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Top 3 reasons to attend a conference – Meet us at NACADA!

Sep 9, 2010 in Eye on Edu | 0 comments

Have you attended any education conferences this past year? Every year, we travel nationwide to attend regional and national conferences. We love the opportunity to connect with our customers and meet new faces along the way – as well as learn about what’s going in the Education market! Here are three (of the many) reasons why you should attend a conference: -They are a great opportunity to advance in your field – You can network with like-minded professionals and peers – and make some new friends! – Gain new learning experiences – many conferences, especially the national ones, offer informational seminars and workshops Our next conference stop will be at NACADA (National Academic Advising Association) from October 3 – 6, 2010. It will be held at Coronado Spring Resort at Walt Disney World in Florida with an expected attendance of 2,500. Take a look at the workshop schedule here. There will be over 350 workshops, individual concurrent and panel sessions and poster presentations on relevant topics to aid in professional development. To learn more, go to NACADA’s Conference website. And don’t forget to stop by our booth #2 to say...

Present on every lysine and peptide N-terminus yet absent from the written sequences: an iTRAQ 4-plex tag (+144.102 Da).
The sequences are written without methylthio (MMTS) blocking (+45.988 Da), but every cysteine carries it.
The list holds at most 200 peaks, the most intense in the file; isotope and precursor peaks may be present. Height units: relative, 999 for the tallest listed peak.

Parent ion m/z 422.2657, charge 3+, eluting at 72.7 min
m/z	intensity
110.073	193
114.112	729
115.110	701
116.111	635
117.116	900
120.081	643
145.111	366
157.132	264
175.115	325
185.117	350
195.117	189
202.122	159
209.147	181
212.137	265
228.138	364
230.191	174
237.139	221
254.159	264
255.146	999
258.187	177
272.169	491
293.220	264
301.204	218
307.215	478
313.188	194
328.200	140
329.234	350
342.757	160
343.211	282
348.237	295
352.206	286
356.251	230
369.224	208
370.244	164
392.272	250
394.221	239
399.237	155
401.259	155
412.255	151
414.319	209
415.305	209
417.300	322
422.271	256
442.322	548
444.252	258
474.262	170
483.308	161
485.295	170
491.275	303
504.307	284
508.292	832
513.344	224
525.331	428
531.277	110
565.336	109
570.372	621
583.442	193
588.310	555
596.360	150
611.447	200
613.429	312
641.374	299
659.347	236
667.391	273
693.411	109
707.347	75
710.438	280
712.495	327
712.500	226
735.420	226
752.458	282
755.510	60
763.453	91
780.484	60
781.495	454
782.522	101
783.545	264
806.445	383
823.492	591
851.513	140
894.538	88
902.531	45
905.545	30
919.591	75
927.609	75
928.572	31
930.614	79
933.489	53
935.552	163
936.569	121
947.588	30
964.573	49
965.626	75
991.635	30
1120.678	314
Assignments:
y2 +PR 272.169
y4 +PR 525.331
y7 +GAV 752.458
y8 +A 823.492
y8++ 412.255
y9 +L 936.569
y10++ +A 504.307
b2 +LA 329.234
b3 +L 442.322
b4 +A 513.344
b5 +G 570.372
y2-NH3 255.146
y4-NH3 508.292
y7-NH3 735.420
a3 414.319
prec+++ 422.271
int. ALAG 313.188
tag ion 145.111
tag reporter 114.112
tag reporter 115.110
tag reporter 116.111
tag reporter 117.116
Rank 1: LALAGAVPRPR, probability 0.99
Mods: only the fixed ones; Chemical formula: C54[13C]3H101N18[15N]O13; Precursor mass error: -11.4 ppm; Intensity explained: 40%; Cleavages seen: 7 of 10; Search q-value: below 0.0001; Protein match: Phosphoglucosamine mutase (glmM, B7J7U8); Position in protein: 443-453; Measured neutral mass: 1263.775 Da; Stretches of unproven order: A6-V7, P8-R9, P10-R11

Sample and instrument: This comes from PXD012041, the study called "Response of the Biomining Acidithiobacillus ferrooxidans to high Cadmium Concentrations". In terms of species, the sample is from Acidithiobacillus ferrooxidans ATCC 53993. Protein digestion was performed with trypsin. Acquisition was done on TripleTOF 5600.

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Linking #MBTI® Personality Type to Learning Style – Strategies and Insights

Aug 14, 2010 in Eye on Edu | 0 comments